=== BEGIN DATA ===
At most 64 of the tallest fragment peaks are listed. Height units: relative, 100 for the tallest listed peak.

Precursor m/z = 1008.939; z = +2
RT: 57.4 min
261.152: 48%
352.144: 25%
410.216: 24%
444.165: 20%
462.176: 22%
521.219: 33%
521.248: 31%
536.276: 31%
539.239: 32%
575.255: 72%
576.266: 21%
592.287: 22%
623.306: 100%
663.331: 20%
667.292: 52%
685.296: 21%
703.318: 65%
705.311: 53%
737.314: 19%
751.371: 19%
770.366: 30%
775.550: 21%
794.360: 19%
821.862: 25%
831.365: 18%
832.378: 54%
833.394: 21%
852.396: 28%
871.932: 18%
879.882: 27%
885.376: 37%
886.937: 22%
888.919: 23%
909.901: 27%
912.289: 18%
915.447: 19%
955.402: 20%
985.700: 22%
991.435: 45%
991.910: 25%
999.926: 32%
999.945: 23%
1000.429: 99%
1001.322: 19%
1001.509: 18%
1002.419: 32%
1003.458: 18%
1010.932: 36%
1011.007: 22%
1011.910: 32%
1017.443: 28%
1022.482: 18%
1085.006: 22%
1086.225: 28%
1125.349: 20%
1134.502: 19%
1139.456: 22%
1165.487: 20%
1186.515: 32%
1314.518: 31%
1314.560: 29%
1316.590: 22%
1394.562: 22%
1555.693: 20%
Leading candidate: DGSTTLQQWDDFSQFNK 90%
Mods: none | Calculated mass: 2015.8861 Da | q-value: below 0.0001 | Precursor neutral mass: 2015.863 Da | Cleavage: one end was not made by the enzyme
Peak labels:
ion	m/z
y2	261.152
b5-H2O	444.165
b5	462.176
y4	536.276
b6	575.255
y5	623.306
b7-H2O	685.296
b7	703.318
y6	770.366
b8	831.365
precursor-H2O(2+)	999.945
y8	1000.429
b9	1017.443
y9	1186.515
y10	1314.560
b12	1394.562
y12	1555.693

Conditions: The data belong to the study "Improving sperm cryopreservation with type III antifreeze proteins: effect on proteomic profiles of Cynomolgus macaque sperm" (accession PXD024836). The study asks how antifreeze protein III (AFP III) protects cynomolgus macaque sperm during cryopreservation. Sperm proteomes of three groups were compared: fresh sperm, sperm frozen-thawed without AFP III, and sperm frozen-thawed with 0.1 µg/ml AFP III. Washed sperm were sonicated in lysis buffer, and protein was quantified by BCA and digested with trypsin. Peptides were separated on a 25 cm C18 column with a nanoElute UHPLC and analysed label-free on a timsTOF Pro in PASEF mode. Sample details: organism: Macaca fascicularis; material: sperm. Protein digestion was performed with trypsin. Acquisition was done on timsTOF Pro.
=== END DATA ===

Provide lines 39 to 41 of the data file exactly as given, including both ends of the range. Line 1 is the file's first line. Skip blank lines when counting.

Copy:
915.447: 19%
955.402: 20%
985.700: 22%